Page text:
Harry Partch – Genesis of a Music
George Shearing Quintet – J.S. Bop
George Shearing Quintet – Out of the Woods
Gary Burton Something’s Coming – Selection
Chapter 9: On the Job Training, Part Two
Jazz Samba with the Charlie Byrd Trio – Selection
Stan Getz Focus
Stan Getz & Joao Gilberto Getz/Gilberto (1963)
Getz Au Go Go (1964) – Selection
The Hanged Man (Movie – First broadcast November 18, 1964)
This was the second made-for-tv movie shown on U.S. television.
“The Girl from Ipanema”
“Only Trust Your Heart”
Get Yourself A College Girl
“The Girl From Ipanema”
“Sweet Rain” – Not Available
Bob Brookmeyer and Friends
The Groovy Sound of Music – Not Available
A Genuine Tong Funeral
BookChattr is starting soon. Come join the DrumChattr community and read Learning to Listen: The Jazz Journey of Gary Burton: An Autobiography by Gary Burton. I started the book last week and I am really enjoy it. The style of writing is conversational and the information is informative and insightful. As I was reading the first couple of chapters, I starting think about how I would like to listen to the pieces Gary talks about in the book. So I decided to put together a resource guide (similar to the Steve Schick Listening Guide Part 1 & Part 2 that I compiled when we read his book). While some of these recordings are probably not the exact recordings Mr. Burton heard, I wanted to familiarize you with the pieces. If there is something I missed or if there is another version we should listen to, please leave your comments below and I will add them to the post.
Unfortunately, the 1994 Fresh Air interview is not available. The only NPR interview was recorded on May 8, 2004. Gary Burton Steps Down, Out.
Part 1: Early Years
Chapter 1: What is a Vibraphone?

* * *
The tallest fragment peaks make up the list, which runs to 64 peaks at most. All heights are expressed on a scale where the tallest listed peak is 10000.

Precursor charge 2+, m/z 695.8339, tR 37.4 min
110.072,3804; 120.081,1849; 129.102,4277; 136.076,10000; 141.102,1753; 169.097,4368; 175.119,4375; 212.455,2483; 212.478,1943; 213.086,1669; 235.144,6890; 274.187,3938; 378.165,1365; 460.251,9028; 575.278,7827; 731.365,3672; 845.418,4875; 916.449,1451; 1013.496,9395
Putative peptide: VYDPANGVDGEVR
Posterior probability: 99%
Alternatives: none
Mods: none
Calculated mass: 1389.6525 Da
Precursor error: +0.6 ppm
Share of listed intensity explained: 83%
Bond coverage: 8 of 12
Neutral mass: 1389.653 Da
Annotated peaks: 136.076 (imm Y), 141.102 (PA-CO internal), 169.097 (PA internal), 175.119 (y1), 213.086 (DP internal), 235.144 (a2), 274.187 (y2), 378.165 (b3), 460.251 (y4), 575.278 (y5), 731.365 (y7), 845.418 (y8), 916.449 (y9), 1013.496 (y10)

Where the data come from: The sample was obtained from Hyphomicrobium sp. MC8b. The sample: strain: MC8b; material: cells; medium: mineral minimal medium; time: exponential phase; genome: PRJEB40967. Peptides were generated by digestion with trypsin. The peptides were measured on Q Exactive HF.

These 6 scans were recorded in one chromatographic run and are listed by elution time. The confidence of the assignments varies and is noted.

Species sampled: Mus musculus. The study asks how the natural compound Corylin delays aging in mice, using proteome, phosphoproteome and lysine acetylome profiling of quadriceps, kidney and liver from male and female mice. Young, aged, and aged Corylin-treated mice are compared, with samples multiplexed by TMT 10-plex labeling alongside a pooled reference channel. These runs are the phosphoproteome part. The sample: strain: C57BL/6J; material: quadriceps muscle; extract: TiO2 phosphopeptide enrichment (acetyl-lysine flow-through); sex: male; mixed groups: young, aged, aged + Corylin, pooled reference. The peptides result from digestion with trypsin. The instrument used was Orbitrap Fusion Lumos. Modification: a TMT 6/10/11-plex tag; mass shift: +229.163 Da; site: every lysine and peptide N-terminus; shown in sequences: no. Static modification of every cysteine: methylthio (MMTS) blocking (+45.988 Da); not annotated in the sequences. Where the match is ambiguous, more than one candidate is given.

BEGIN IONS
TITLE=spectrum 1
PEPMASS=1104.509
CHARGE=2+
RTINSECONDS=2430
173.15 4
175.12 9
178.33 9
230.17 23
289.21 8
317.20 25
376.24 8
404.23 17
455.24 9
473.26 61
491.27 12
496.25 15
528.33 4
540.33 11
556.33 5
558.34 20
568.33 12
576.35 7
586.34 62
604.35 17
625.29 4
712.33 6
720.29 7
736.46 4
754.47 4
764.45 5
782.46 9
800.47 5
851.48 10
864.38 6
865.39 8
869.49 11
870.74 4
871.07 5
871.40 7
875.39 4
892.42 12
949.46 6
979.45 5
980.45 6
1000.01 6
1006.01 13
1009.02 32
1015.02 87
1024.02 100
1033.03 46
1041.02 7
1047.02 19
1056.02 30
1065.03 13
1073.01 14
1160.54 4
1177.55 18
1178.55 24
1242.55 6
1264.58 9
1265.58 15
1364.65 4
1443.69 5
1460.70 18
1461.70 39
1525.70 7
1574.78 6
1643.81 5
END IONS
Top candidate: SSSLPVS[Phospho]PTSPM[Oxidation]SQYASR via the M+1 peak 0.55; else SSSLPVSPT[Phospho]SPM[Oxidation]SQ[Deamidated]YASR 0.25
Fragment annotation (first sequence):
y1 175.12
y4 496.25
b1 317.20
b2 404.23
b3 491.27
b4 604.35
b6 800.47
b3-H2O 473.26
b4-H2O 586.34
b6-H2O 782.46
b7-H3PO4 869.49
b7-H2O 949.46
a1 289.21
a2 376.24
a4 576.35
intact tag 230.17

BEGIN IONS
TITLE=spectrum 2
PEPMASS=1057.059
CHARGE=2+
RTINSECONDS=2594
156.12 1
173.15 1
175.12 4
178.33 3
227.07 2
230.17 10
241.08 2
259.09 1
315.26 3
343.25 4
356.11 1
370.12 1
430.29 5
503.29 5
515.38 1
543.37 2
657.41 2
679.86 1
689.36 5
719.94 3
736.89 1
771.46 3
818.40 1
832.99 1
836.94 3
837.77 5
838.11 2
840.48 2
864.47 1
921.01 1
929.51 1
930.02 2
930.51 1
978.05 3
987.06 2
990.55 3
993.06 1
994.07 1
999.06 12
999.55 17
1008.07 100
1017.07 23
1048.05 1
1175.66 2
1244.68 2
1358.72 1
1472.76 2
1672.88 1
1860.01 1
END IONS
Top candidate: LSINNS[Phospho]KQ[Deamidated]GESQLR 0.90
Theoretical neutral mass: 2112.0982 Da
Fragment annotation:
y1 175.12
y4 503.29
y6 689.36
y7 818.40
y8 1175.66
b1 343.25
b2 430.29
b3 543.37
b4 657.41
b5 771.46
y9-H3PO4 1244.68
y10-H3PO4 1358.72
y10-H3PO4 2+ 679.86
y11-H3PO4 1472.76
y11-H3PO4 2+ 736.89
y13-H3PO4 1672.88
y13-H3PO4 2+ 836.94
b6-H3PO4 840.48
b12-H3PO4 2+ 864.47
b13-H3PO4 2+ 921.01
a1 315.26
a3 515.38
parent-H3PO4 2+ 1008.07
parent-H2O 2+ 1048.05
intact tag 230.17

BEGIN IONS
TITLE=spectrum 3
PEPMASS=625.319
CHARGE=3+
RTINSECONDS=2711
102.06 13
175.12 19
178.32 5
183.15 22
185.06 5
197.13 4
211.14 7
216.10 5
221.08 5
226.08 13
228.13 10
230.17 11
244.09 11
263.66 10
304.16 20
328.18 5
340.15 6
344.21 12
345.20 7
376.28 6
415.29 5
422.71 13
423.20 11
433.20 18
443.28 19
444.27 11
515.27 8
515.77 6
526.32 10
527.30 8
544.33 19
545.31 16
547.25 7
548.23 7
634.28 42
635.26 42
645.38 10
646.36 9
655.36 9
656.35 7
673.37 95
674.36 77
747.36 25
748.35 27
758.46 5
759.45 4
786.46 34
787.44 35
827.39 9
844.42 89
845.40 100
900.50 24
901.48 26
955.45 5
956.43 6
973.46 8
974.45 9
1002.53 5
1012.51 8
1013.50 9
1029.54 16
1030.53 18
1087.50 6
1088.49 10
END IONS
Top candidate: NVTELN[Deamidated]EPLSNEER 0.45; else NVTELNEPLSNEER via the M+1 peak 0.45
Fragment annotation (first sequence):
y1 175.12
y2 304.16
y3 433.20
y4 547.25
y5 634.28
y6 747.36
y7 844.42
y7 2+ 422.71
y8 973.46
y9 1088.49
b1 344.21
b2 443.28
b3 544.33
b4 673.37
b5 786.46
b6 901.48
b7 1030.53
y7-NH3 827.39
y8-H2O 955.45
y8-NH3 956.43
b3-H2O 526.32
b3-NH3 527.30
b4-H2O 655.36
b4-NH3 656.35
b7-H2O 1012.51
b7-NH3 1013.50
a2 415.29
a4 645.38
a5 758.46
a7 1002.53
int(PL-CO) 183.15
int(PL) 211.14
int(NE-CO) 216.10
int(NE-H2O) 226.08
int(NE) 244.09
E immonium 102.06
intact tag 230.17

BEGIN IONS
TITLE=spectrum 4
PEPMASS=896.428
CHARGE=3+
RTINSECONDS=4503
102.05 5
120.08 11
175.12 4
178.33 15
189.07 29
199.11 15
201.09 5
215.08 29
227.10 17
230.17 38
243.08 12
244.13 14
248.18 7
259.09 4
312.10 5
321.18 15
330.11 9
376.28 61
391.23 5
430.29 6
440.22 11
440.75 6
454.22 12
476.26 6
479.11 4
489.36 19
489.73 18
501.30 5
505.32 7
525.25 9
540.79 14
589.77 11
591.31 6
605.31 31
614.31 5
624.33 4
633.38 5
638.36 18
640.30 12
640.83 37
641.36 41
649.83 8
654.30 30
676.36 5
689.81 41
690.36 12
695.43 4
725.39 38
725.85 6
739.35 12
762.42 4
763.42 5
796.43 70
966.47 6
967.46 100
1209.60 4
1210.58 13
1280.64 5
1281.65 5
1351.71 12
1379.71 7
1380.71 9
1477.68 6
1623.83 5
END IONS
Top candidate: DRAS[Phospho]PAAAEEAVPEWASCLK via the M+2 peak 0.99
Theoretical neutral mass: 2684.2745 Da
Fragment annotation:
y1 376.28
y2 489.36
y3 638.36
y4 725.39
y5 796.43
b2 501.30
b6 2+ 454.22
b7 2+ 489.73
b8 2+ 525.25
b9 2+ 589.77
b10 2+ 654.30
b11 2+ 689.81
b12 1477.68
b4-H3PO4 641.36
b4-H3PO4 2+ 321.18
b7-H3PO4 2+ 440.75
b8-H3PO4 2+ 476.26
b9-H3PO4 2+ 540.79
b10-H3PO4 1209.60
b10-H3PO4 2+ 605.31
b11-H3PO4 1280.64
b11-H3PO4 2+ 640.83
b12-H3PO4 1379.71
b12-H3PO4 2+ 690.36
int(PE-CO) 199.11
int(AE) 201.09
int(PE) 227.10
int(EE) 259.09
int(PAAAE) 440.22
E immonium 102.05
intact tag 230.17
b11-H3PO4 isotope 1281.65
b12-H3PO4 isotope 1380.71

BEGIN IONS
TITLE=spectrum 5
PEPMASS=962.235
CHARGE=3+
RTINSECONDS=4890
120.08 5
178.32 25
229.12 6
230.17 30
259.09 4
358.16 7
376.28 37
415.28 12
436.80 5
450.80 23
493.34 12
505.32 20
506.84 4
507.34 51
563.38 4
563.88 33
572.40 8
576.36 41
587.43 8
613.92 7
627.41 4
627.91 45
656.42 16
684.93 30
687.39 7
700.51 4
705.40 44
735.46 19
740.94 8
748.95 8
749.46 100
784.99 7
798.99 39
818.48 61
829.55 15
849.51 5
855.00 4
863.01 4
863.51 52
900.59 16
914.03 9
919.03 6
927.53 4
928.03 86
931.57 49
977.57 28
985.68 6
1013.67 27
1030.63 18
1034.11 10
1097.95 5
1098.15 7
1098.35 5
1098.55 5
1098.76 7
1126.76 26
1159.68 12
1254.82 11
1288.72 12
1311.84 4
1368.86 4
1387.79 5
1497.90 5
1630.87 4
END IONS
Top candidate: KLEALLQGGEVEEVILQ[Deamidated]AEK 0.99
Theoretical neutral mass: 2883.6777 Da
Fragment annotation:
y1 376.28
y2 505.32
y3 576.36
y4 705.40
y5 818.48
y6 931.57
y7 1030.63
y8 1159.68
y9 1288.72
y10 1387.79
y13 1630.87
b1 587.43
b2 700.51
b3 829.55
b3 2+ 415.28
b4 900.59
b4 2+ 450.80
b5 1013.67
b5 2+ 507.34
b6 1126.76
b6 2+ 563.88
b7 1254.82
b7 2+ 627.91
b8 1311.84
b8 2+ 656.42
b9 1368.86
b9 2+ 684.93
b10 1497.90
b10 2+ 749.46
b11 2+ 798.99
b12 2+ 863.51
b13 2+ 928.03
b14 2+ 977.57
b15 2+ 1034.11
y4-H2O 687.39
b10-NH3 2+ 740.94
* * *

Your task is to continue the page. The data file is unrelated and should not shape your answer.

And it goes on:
Twelfth Street Rag (Performed by Pee Wee Hunt & his Orchestra 1948)
Way Down Yonder in New Orleans – Al Jolson (Played on a Victrola)
Bye Bye Blues (Performed by Les Paul and Mary Ford)
Chapter 2: “After You’ve Gone”
After You’ve Gone (Benny Goodman Sextet 1945)
After You’ve Gone (Eddie Daniels & Gary Burton Quintet Live in Bern, May 1994)
Memories of You (Performed by Lionel Hampton 1939)
Flying Home (Performed Live by Lionel Hampton 1957)
Kind of Blue Miles Davis 1959
We are excited to announce the 4th Annual BookChattr 2014. This year we will be reading Learning to Listen: The Jazz Journey of Gary Burton: An Autobiography by Gary Burton.
A seven time Grammy Award winner, Gary Burton was born in 1943 and raised in Indiana. He taught himself to play the vibraphone and, at the age of 17, made his recording debut in Nashville, Tennessee, with guitarists Hank Garland and Chet Atkins. In the 1970s, Burton began his music education career with Berklee College of Music in Boston. Burton began as a teacher of percussion and improvisation at Berklee in 1971. In 1985 he was named Dean of Curriculum. In 1989, he received an honorary doctorate of music from the college, and in 1996, he was appointed Executive Vice President, responsible for overseeing the daily operation of the college.
Why this book? It has been a while since we have read an autobiography (The Percussionist’s Art: Same Bed, Different Dreams – Steven Schick). Mr. Burton’s new book has been receiving a lot of critical acclaim and I thought our community would enjoy reading it.
Starting July 1st, we’ll read a few chapters a week. Each week, we will be putting up summaries and discussion points for the chapters. (Please use the link above to purchase your book. If you use this link, you will help support DrumChattr.)
After we finish the book, we will put together a Google Hangout to talk about the book. I am also going to email Mr. Burton and see if he will join us for an interview. Thanks and enjoy the book!
NAMM is over, but I wanted to point out one final resource that I think everyone should check out: The NAMM Oral History Project.
The NAMM Oral History is, im my opinion, a hidden gem of the internet and in April 2010 celebrated its 10th anniversary. Many great stories have been captured, industry leaders have been recognized and we may have successfully created a format to preserve the history of our industry. There are hundreds of percussion videos available on the site.
Some of my favorite videos are:
The only problem with this archive is that it is a closed system. You can not embed these videos. These videos have been around for 10 years and this is the first time I have heard of this archive. I only hope that NAMM sees the importance of these videos and allows them to be embedded.
What do you think of this archive? Were you aware of this archive? Leave your comments below.
Originally posted on DrummChattr.com on January 18, 2011 by Dave Gerhart